Federal Court Allows Some Tobacco Business Claims in Dispute between Sac and Fox, Seneca, and Susanville Rancheria Companies

Here are the materials so far in Allegheny Capital Enterprises LLC v. Cox (W.D. N.Y.):

8 Amended Complaint

17-8 Motion to Dismiss

17-5 Arbitration Decision

21 Response

22 Reply

23 DCT Order

An excerpt:

This is a diversity action commenced by a corporate entity affiliated with the Sac and Fox of Oklahoma Tribe (doing business in the Seneca Nation in New York) and a partnership doing business in the Seneca Nation. They claim that Defendants, officers of affiliated corporations of the Susanville Indian Rancheria (a Native tribe in California, also referred to as “SIR”), made misrepresentations to Plaintiffs that led to Plaintiffs entering into the tobacco manufacturing and distribution contracts with one of the affiliated corporations. Defendants represented that they had the authority to waive tribal sovereign immunity for the affiliate corporation and that the affiliate in fact waived that immunity. After an alleged breach of these contracts, Plaintiffs lodged claims against one of the affiliate corporations, but the corporation successfully asserted that it did not waive its tribal sovereign immunity. Plaintiffs then commenced this action against the officers; they did not name the corporation as a Defendant.

Before this Court is Defendants’ Motion to Dismiss (Docket No. 17) the Amended Complaint on sovereign immunity, jurisdictional, and pleading grounds. For the reasons stated herein, Defendants’ Motion to Dismiss is granted in part (dismissing claims against Defendants Stacy Dixon and Jolene Robles for lack of personal jurisdiction), denied in part (denying other grounds asserted). After resolution of this motion, Plaintiffs retain claims against Defendant Gretchen Cox.

New Scholarship Condemning the Tobacco Master Settlement Agreement for Selling Out Indian Nations

Ryan D. Dreveskracht has posted his new paper, “Forfeiting Federalism: The Faustian Pact with Big Tobacco,” (PDF) just published in the Richmond Journal of Law and Public Interest.

Here is the abstract:

This article discusses the effects of the largest legal settlement in United States history: the so-called Master Settlement Agreement, or “MSA.” Part I discusses the settlement generally, and its intended effect on the U.S. tobacco market. Parts II through IV discuss the unintended consequences of the settlement. Specifically, Part II considers how states got into their current disarray, and how a perceived state windfall of billions of dollars ended up putting states on what by all accounts now appears to be very real risk of insolvency. Part III examines how the major tobacco companies are using the states’ dire financial condition to stifle tribal sovereignty and Indian industry. Part IV analyzes the federal government’s role in similar oppressive tactics. The concluding section suggests lessons that might be learned from the MSA.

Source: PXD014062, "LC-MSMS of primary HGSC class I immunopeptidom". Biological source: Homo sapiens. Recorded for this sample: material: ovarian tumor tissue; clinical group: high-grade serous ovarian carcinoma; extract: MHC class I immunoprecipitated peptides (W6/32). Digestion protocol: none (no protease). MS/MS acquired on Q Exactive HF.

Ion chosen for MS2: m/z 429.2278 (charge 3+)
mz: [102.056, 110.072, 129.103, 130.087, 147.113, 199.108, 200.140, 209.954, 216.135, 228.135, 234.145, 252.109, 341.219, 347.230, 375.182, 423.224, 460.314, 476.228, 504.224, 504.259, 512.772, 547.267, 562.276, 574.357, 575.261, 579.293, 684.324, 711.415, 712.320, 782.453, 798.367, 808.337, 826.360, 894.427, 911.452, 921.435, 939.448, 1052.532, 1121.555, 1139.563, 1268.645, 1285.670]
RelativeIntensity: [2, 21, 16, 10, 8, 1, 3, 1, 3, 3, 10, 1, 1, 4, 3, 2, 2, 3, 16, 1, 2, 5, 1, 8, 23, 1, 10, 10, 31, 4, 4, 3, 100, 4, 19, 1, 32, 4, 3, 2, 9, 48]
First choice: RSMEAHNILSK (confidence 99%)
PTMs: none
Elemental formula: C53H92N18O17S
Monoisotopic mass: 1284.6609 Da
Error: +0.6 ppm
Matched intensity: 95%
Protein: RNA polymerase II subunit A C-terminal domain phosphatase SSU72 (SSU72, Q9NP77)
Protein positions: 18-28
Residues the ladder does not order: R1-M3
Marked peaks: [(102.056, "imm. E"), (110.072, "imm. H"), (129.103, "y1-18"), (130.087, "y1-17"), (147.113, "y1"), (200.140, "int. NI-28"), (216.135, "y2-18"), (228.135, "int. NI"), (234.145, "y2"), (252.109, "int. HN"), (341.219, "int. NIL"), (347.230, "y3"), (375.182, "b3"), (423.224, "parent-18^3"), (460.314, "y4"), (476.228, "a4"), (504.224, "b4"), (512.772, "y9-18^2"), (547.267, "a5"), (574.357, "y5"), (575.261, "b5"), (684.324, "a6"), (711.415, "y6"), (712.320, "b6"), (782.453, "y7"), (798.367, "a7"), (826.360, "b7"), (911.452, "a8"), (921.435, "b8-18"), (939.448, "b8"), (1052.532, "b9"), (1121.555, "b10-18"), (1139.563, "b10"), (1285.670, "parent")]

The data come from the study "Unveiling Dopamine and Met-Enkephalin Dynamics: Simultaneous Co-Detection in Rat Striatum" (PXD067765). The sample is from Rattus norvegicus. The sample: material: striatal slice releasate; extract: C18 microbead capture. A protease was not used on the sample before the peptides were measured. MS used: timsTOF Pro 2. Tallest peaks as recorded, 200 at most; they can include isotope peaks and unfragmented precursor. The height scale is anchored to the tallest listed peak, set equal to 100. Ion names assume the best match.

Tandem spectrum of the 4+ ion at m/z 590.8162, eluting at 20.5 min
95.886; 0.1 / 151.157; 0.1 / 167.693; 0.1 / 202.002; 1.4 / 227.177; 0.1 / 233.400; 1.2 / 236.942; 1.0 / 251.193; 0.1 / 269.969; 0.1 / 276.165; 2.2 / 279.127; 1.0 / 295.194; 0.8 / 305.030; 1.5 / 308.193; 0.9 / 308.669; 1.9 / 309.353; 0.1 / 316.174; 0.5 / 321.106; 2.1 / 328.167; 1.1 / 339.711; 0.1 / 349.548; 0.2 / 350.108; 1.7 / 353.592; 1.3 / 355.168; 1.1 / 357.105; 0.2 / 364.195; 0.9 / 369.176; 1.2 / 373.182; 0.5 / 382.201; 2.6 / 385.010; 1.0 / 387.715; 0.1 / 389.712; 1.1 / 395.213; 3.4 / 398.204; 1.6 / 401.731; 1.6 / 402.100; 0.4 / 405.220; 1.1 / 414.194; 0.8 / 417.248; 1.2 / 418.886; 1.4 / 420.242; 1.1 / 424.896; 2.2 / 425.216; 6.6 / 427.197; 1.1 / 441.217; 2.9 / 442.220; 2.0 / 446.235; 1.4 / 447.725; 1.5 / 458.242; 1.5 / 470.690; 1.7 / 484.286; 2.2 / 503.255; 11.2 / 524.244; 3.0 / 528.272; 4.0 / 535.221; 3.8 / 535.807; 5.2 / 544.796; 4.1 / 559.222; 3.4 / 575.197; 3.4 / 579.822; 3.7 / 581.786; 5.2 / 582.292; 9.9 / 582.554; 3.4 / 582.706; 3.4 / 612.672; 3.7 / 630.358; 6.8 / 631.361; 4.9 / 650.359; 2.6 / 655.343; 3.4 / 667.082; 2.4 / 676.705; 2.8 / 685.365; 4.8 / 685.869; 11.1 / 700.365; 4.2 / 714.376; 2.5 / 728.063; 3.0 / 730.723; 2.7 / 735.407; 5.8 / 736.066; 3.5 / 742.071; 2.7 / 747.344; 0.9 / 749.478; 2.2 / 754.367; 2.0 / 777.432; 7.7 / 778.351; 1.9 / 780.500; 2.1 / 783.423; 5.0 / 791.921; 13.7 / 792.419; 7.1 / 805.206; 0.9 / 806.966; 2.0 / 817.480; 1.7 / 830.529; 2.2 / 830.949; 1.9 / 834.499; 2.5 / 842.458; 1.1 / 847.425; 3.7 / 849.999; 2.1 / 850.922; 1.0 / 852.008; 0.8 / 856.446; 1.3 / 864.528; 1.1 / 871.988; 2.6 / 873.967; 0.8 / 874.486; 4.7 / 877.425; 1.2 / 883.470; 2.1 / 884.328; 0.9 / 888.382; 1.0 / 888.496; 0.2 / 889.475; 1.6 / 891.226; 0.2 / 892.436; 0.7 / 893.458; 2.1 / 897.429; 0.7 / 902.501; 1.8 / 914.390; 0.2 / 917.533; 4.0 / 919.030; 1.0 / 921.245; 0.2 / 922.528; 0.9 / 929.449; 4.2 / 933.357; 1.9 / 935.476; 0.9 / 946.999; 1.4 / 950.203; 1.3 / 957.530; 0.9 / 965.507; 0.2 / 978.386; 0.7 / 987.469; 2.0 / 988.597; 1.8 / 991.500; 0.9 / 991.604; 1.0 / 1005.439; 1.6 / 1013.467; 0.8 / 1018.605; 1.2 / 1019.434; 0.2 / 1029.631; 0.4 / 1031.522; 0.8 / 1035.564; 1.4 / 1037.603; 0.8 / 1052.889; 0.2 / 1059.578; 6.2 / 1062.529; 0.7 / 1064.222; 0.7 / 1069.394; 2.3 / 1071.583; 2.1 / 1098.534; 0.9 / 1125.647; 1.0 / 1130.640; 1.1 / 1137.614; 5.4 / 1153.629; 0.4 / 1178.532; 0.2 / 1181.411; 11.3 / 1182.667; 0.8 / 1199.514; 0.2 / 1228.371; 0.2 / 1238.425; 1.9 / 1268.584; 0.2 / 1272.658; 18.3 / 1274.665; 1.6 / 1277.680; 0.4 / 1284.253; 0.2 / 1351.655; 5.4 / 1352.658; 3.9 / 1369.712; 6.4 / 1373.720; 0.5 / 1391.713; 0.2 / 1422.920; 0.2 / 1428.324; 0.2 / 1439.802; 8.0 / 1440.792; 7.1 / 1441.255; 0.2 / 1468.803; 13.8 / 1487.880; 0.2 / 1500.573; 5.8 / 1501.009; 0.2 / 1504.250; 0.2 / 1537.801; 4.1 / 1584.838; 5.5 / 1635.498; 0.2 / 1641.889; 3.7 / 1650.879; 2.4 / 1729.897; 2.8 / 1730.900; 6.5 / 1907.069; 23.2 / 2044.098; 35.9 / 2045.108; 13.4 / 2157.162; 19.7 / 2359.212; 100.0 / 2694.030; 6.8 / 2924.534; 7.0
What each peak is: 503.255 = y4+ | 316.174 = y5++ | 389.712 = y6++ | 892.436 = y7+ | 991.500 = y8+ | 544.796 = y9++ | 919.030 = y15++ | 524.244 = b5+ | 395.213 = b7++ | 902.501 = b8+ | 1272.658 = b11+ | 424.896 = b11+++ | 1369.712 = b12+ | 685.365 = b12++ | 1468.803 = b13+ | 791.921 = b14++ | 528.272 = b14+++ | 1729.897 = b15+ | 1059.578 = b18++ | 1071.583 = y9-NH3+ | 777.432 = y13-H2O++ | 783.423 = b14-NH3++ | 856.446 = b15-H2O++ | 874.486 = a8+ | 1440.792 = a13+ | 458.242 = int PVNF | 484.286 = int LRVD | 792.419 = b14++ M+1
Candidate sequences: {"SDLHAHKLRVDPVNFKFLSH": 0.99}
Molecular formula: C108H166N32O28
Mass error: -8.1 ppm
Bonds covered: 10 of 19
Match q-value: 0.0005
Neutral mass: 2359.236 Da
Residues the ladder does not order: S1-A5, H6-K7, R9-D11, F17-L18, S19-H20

State ex rel Attorney General v. Grand River Enterprises — New Mexico

From April:


An excerpt:

Defendant Grand River Enterprises Six Nations, Ltd., a tobacco company, appeals the district court’s denial of its motion to set aside a default judgment entered against it in an action brought by the State to force Grand River to contribute money into New Mexico’s  tobacco escrow fund. On appeal, Grand River argues that the default judgment must be set aside because (1) the State failed to comply with the rules governing the service of process on foreign corporations; and (2) the district court did not have personal jurisdiction over Grand River when it entered the default judgment. Because we agree with Grand River that the district court lacked personal jurisdiction, we conclude that the district court’s default judgment is void and must be set aside.

R.J. Reynolds Sues US Dept. of Ag. over Tribal Tobacco Retailers

Here is the complaint in R.J. Reynolds Tobacco Co. v. Dept. of Agriculture (D.D.C.):

1 Complaint

1-1 Exhibit A